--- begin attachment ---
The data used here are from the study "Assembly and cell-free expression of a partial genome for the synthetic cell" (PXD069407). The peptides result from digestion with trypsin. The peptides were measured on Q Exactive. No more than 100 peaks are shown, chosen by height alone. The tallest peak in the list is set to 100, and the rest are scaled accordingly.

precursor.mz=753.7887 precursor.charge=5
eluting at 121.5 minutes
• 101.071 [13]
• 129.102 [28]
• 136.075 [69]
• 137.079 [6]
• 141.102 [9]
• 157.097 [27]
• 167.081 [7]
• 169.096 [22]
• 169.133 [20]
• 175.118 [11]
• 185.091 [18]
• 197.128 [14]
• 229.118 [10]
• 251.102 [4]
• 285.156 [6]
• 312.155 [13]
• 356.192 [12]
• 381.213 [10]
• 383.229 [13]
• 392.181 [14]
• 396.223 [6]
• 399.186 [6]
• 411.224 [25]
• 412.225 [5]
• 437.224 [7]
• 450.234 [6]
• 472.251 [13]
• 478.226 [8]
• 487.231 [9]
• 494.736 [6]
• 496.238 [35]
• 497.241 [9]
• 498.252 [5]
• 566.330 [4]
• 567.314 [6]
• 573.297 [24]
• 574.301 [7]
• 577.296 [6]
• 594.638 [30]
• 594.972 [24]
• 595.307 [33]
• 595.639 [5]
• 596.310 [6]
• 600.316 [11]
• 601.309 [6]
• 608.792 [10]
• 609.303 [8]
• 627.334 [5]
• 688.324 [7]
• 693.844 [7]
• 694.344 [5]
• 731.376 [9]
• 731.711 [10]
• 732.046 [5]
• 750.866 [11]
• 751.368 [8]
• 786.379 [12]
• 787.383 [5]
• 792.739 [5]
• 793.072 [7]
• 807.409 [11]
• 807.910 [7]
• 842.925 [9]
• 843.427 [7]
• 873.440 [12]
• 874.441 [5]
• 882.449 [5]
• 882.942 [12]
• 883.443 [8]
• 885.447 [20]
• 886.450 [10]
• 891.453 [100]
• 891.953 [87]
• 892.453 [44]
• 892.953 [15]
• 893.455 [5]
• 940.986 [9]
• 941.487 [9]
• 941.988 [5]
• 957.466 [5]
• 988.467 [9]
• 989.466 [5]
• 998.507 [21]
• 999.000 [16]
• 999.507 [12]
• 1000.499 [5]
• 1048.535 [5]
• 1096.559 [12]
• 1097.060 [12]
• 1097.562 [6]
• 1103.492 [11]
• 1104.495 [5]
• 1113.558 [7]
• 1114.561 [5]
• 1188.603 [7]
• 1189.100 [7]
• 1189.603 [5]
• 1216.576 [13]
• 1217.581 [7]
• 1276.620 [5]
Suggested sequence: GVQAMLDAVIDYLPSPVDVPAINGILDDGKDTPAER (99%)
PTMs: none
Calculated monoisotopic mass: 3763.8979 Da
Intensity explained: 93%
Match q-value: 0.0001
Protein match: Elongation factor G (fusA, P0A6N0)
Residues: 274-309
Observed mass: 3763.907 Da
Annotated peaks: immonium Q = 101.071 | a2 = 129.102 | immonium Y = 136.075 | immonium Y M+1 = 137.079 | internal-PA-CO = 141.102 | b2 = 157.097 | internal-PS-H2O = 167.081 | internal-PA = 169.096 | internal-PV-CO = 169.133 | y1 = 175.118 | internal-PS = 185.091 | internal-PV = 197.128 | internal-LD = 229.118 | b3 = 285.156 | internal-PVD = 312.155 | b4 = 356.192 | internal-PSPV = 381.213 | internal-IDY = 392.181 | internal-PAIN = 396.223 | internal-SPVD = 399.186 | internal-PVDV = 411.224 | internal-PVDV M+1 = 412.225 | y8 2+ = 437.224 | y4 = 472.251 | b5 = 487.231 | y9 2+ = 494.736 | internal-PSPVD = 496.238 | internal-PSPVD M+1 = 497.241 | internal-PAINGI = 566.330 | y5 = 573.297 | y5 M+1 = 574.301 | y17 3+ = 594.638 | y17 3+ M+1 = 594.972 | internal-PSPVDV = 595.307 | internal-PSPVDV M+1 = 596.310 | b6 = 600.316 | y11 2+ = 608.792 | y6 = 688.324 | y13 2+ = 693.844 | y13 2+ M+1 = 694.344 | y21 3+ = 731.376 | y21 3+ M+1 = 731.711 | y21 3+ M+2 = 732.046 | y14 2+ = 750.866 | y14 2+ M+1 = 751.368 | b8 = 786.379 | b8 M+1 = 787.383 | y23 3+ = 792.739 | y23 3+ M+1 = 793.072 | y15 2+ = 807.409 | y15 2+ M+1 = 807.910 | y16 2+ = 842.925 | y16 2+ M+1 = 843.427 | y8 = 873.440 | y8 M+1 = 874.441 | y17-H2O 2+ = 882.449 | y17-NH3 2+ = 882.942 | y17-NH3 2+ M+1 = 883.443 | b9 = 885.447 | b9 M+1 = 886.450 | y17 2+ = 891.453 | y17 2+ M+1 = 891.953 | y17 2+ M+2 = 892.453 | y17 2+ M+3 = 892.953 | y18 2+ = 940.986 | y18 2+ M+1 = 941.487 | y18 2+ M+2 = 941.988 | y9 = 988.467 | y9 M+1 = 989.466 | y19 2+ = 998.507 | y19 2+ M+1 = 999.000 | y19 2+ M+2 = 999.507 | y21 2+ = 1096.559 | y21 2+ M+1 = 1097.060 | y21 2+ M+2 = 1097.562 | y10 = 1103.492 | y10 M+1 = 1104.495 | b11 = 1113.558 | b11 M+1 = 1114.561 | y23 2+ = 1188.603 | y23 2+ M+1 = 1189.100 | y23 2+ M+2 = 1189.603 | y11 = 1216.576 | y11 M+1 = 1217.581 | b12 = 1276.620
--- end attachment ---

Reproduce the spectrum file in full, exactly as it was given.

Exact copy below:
The data used here are from the study "Assembly and cell-free expression of a partial genome for the synthetic cell" (PXD069407). The peptides result from digestion with trypsin. The peptides were measured on Q Exactive. No more than 100 peaks are shown, chosen by height alone. The tallest peak in the list is set to 100, and the rest are scaled accordingly.

precursor.mz=753.7887 precursor.charge=5
eluting at 121.5 minutes
• 101.071 [13]
• 129.102 [28]
• 136.075 [69]
• 137.079 [6]
• 141.102 [9]
• 157.097 [27]
• 167.081 [7]
• 169.096 [22]
• 169.133 [20]
• 175.118 [11]
• 185.091 [18]
• 197.128 [14]
• 229.118 [10]
• 251.102 [4]
• 285.156 [6]
• 312.155 [13]
• 356.192 [12]
• 381.213 [10]
• 383.229 [13]
• 392.181 [14]
• 396.223 [6]
• 399.186 [6]
• 411.224 [25]
• 412.225 [5]
• 437.224 [7]
• 450.234 [6]
• 472.251 [13]
• 478.226 [8]
• 487.231 [9]
• 494.736 [6]
• 496.238 [35]
• 497.241 [9]
• 498.252 [5]
• 566.330 [4]
• 567.314 [6]
• 573.297 [24]
• 574.301 [7]
• 577.296 [6]
• 594.638 [30]
• 594.972 [24]
• 595.307 [33]
• 595.639 [5]
• 596.310 [6]
• 600.316 [11]
• 601.309 [6]
• 608.792 [10]
• 609.303 [8]
• 627.334 [5]
• 688.324 [7]
• 693.844 [7]
• 694.344 [5]
• 731.376 [9]
• 731.711 [10]
• 732.046 [5]
• 750.866 [11]
• 751.368 [8]
• 786.379 [12]
• 787.383 [5]
• 792.739 [5]
• 793.072 [7]
• 807.409 [11]
• 807.910 [7]
• 842.925 [9]
• 843.427 [7]
• 873.440 [12]
• 874.441 [5]
• 882.449 [5]
• 882.942 [12]
• 883.443 [8]
• 885.447 [20]
• 886.450 [10]
• 891.453 [100]
• 891.953 [87]
• 892.453 [44]
• 892.953 [15]
• 893.455 [5]
• 940.986 [9]
• 941.487 [9]
• 941.988 [5]
• 957.466 [5]
• 988.467 [9]
• 989.466 [5]
• 998.507 [21]
• 999.000 [16]
• 999.507 [12]
• 1000.499 [5]
• 1048.535 [5]
• 1096.559 [12]
• 1097.060 [12]
• 1097.562 [6]
• 1103.492 [11]
• 1104.495 [5]
• 1113.558 [7]
• 1114.561 [5]
• 1188.603 [7]
• 1189.100 [7]
• 1189.603 [5]
• 1216.576 [13]
• 1217.581 [7]
• 1276.620 [5]
Suggested sequence: GVQAMLDAVIDYLPSPVDVPAINGILDDGKDTPAER (99%)
PTMs: none
Calculated monoisotopic mass: 3763.8979 Da
Intensity explained: 93%
Match q-value: 0.0001
Protein match: Elongation factor G (fusA, P0A6N0)
Residues: 274-309
Observed mass: 3763.907 Da
Annotated peaks: immonium Q = 101.071 | a2 = 129.102 | immonium Y = 136.075 | immonium Y M+1 = 137.079 | internal-PA-CO = 141.102 | b2 = 157.097 | internal-PS-H2O = 167.081 | internal-PA = 169.096 | internal-PV-CO = 169.133 | y1 = 175.118 | internal-PS = 185.091 | internal-PV = 197.128 | internal-LD = 229.118 | b3 = 285.156 | internal-PVD = 312.155 | b4 = 356.192 | internal-PSPV = 381.213 | internal-IDY = 392.181 | internal-PAIN = 396.223 | internal-SPVD = 399.186 | internal-PVDV = 411.224 | internal-PVDV M+1 = 412.225 | y8 2+ = 437.224 | y4 = 472.251 | b5 = 487.231 | y9 2+ = 494.736 | internal-PSPVD = 496.238 | internal-PSPVD M+1 = 497.241 | internal-PAINGI = 566.330 | y5 = 573.297 | y5 M+1 = 574.301 | y17 3+ = 594.638 | y17 3+ M+1 = 594.972 | internal-PSPVDV = 595.307 | internal-PSPVDV M+1 = 596.310 | b6 = 600.316 | y11 2+ = 608.792 | y6 = 688.324 | y13 2+ = 693.844 | y13 2+ M+1 = 694.344 | y21 3+ = 731.376 | y21 3+ M+1 = 731.711 | y21 3+ M+2 = 732.046 | y14 2+ = 750.866 | y14 2+ M+1 = 751.368 | b8 = 786.379 | b8 M+1 = 787.383 | y23 3+ = 792.739 | y23 3+ M+1 = 793.072 | y15 2+ = 807.409 | y15 2+ M+1 = 807.910 | y16 2+ = 842.925 | y16 2+ M+1 = 843.427 | y8 = 873.440 | y8 M+1 = 874.441 | y17-H2O 2+ = 882.449 | y17-NH3 2+ = 882.942 | y17-NH3 2+ M+1 = 883.443 | b9 = 885.447 | b9 M+1 = 886.450 | y17 2+ = 891.453 | y17 2+ M+1 = 891.953 | y17 2+ M+2 = 892.453 | y17 2+ M+3 = 892.953 | y18 2+ = 940.986 | y18 2+ M+1 = 941.487 | y18 2+ M+2 = 941.988 | y9 = 988.467 | y9 M+1 = 989.466 | y19 2+ = 998.507 | y19 2+ M+1 = 999.000 | y19 2+ M+2 = 999.507 | y21 2+ = 1096.559 | y21 2+ M+1 = 1097.060 | y21 2+ M+2 = 1097.562 | y10 = 1103.492 | y10 M+1 = 1104.495 | b11 = 1113.558 | b11 M+1 = 1114.561 | y23 2+ = 1188.603 | y23 2+ M+1 = 1189.100 | y23 2+ M+2 = 1189.603 | y11 = 1216.576 | y11 M+1 = 1217.581 | b12 = 1276.620